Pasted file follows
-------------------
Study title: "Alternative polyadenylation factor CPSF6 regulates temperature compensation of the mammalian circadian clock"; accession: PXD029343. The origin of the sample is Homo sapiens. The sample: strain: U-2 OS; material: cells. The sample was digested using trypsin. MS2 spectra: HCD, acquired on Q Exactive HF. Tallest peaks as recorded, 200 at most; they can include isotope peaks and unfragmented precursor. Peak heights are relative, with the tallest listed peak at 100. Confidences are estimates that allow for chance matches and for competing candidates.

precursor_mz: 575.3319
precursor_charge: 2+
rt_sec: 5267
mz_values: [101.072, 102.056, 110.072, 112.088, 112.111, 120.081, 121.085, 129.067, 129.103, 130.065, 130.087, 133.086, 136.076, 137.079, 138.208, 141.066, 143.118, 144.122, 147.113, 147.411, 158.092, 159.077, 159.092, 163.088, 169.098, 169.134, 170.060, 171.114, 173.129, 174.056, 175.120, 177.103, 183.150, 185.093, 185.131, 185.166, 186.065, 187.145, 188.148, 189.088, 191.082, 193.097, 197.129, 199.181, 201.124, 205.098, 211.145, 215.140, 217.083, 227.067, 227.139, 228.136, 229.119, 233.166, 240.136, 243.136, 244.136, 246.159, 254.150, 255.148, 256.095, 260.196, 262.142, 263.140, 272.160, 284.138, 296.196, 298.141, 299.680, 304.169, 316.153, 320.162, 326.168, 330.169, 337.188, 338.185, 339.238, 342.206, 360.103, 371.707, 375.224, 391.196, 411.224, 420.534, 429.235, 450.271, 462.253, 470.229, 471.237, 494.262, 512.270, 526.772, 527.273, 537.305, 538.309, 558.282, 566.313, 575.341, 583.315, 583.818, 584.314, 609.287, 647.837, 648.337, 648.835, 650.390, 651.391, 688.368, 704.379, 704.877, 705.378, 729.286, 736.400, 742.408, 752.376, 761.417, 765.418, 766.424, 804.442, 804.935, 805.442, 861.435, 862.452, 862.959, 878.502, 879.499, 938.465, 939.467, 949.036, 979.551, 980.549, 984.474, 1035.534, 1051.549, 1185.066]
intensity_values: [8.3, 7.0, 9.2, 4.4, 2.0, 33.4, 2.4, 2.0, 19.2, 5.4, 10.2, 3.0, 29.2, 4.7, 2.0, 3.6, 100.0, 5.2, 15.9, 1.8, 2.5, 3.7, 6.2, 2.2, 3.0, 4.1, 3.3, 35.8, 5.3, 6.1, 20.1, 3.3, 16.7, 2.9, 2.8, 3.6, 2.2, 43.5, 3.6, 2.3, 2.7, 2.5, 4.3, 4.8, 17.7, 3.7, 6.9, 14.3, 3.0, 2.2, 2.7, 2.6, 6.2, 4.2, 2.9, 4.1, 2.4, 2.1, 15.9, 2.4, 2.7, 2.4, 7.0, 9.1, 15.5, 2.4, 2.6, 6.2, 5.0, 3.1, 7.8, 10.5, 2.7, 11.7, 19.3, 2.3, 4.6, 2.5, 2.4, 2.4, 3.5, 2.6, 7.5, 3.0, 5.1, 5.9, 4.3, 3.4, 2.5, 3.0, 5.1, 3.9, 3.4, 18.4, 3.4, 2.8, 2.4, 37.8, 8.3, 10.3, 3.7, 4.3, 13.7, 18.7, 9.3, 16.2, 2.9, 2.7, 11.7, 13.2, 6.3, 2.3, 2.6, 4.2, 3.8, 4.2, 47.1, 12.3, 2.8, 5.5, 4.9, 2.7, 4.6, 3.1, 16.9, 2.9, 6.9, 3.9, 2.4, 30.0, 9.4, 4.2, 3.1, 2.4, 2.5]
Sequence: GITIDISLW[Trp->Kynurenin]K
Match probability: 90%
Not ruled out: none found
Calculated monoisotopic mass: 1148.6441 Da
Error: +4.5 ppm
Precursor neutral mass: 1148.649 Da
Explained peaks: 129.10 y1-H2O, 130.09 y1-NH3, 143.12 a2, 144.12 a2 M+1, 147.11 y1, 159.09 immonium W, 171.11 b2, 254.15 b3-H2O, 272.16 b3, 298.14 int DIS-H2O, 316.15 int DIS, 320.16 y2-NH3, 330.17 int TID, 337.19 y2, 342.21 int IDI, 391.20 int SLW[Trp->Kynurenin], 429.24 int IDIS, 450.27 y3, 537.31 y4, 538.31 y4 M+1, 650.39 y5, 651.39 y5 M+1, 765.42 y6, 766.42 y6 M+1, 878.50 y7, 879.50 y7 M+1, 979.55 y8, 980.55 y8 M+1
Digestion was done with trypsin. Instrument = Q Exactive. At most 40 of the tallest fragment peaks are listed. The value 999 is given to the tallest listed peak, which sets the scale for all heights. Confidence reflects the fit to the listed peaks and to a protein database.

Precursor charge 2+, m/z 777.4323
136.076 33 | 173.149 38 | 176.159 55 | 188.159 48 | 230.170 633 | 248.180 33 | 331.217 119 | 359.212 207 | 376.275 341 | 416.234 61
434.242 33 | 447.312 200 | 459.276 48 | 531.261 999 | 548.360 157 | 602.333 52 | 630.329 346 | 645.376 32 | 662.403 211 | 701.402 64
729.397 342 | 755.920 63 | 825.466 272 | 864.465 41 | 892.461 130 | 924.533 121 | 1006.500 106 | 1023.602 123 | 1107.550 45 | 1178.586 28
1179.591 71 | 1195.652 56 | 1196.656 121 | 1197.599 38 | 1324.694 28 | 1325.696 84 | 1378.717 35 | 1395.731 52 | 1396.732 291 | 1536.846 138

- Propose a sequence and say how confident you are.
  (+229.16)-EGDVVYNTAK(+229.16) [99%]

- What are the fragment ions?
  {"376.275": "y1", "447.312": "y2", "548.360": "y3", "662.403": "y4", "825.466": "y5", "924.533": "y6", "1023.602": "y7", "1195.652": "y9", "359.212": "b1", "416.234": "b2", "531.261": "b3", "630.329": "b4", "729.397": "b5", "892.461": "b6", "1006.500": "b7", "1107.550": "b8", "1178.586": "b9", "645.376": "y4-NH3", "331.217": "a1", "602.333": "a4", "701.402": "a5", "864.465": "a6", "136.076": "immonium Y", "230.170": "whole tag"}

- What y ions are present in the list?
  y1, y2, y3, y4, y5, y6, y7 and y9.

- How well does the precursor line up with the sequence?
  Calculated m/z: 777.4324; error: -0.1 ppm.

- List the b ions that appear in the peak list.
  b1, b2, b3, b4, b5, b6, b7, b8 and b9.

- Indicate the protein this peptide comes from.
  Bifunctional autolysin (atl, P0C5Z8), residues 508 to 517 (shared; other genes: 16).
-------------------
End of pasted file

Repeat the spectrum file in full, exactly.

Study title: "Alternative polyadenylation factor CPSF6 regulates temperature compensation of the mammalian circadian clock"; accession: PXD029343. The origin of the sample is Homo sapiens. The sample: strain: U-2 OS; material: cells. The sample was digested using trypsin. MS2 spectra: HCD, acquired on Q Exactive HF. Tallest peaks as recorded, 200 at most; they can include isotope peaks and unfragmented precursor. Peak heights are relative, with the tallest listed peak at 100. Confidences are estimates that allow for chance matches and for competing candidates.

precursor_mz: 575.3319
precursor_charge: 2+
rt_sec: 5267
mz_values: [101.072, 102.056, 110.072, 112.088, 112.111, 120.081, 121.085, 129.067, 129.103, 130.065, 130.087, 133.086, 136.076, 137.079, 138.208, 141.066, 143.118, 144.122, 147.113, 147.411, 158.092, 159.077, 159.092, 163.088, 169.098, 169.134, 170.060, 171.114, 173.129, 174.056, 175.120, 177.103, 183.150, 185.093, 185.131, 185.166, 186.065, 187.145, 188.148, 189.088, 191.082, 193.097, 197.129, 199.181, 201.124, 205.098, 211.145, 215.140, 217.083, 227.067, 227.139, 228.136, 229.119, 233.166, 240.136, 243.136, 244.136, 246.159, 254.150, 255.148, 256.095, 260.196, 262.142, 263.140, 272.160, 284.138, 296.196, 298.141, 299.680, 304.169, 316.153, 320.162, 326.168, 330.169, 337.188, 338.185, 339.238, 342.206, 360.103, 371.707, 375.224, 391.196, 411.224, 420.534, 429.235, 450.271, 462.253, 470.229, 471.237, 494.262, 512.270, 526.772, 527.273, 537.305, 538.309, 558.282, 566.313, 575.341, 583.315, 583.818, 584.314, 609.287, 647.837, 648.337, 648.835, 650.390, 651.391, 688.368, 704.379, 704.877, 705.378, 729.286, 736.400, 742.408, 752.376, 761.417, 765.418, 766.424, 804.442, 804.935, 805.442, 861.435, 862.452, 862.959, 878.502, 879.499, 938.465, 939.467, 949.036, 979.551, 980.549, 984.474, 1035.534, 1051.549, 1185.066]
intensity_values: [8.3, 7.0, 9.2, 4.4, 2.0, 33.4, 2.4, 2.0, 19.2, 5.4, 10.2, 3.0, 29.2, 4.7, 2.0, 3.6, 100.0, 5.2, 15.9, 1.8, 2.5, 3.7, 6.2, 2.2, 3.0, 4.1, 3.3, 35.8, 5.3, 6.1, 20.1, 3.3, 16.7, 2.9, 2.8, 3.6, 2.2, 43.5, 3.6, 2.3, 2.7, 2.5, 4.3, 4.8, 17.7, 3.7, 6.9, 14.3, 3.0, 2.2, 2.7, 2.6, 6.2, 4.2, 2.9, 4.1, 2.4, 2.1, 15.9, 2.4, 2.7, 2.4, 7.0, 9.1, 15.5, 2.4, 2.6, 6.2, 5.0, 3.1, 7.8, 10.5, 2.7, 11.7, 19.3, 2.3, 4.6, 2.5, 2.4, 2.4, 3.5, 2.6, 7.5, 3.0, 5.1, 5.9, 4.3, 3.4, 2.5, 3.0, 5.1, 3.9, 3.4, 18.4, 3.4, 2.8, 2.4, 37.8, 8.3, 10.3, 3.7, 4.3, 13.7, 18.7, 9.3, 16.2, 2.9, 2.7, 11.7, 13.2, 6.3, 2.3, 2.6, 4.2, 3.8, 4.2, 47.1, 12.3, 2.8, 5.5, 4.9, 2.7, 4.6, 3.1, 16.9, 2.9, 6.9, 3.9, 2.4, 30.0, 9.4, 4.2, 3.1, 2.4, 2.5]
Sequence: GITIDISLW[Trp->Kynurenin]K
Match probability: 90%
Not ruled out: none found
Calculated monoisotopic mass: 1148.6441 Da
Error: +4.5 ppm
Precursor neutral mass: 1148.649 Da
Explained peaks: 129.10 y1-H2O, 130.09 y1-NH3, 143.12 a2, 144.12 a2 M+1, 147.11 y1, 159.09 immonium W, 171.11 b2, 254.15 b3-H2O, 272.16 b3, 298.14 int DIS-H2O, 316.15 int DIS, 320.16 y2-NH3, 330.17 int TID, 337.19 y2, 342.21 int IDI, 391.20 int SLW[Trp->Kynurenin], 429.24 int IDIS, 450.27 y3, 537.31 y4, 538.31 y4 M+1, 650.39 y5, 651.39 y5 M+1, 765.42 y6, 766.42 y6 M+1, 878.50 y7, 879.50 y7 M+1, 979.55 y8, 980.55 y8 M+1
Digestion was done with trypsin. Instrument = Q Exactive. At most 40 of the tallest fragment peaks are listed. The value 999 is given to the tallest listed peak, which sets the scale for all heights. Confidence reflects the fit to the listed peaks and to a protein database.

Precursor charge 2+, m/z 777.4323
136.076 33 | 173.149 38 | 176.159 55 | 188.159 48 | 230.170 633 | 248.180 33 | 331.217 119 | 359.212 207 | 376.275 341 | 416.234 61
434.242 33 | 447.312 200 | 459.276 48 | 531.261 999 | 548.360 157 | 602.333 52 | 630.329 346 | 645.376 32 | 662.403 211 | 701.402 64
729.397 342 | 755.920 63 | 825.466 272 | 864.465 41 | 892.461 130 | 924.533 121 | 1006.500 106 | 1023.602 123 | 1107.550 45 | 1178.586 28
1179.591 71 | 1195.652 56 | 1196.656 121 | 1197.599 38 | 1324.694 28 | 1325.696 84 | 1378.717 35 | 1395.731 52 | 1396.732 291 | 1536.846 138

- Propose a sequence and say how confident you are.
  (+229.16)-EGDVVYNTAK(+229.16) [99%]

- What are the fragment ions?
  {"376.275": "y1", "447.312": "y2", "548.360": "y3", "662.403": "y4", "825.466": "y5", "924.533": "y6", "1023.602": "y7", "1195.652": "y9", "359.212": "b1", "416.234": "b2", "531.261": "b3", "630.329": "b4", "729.397": "b5", "892.461": "b6", "1006.500": "b7", "1107.550": "b8", "1178.586": "b9", "645.376": "y4-NH3", "331.217": "a1", "602.333": "a4", "701.402": "a5", "864.465": "a6", "136.076": "immonium Y", "230.170": "whole tag"}

- What y ions are present in the list?
  y1, y2, y3, y4, y5, y6, y7 and y9.

- How well does the precursor line up with the sequence?
  Calculated m/z: 777.4324; error: -0.1 ppm.

- List the b ions that appear in the peak list.
  b1, b2, b3, b4, b5, b6, b7, b8 and b9.

- Indicate the protein this peptide comes from.
  Bifunctional autolysin (atl, P0C5Z8), residues 508 to 517 (shared; other genes: 16).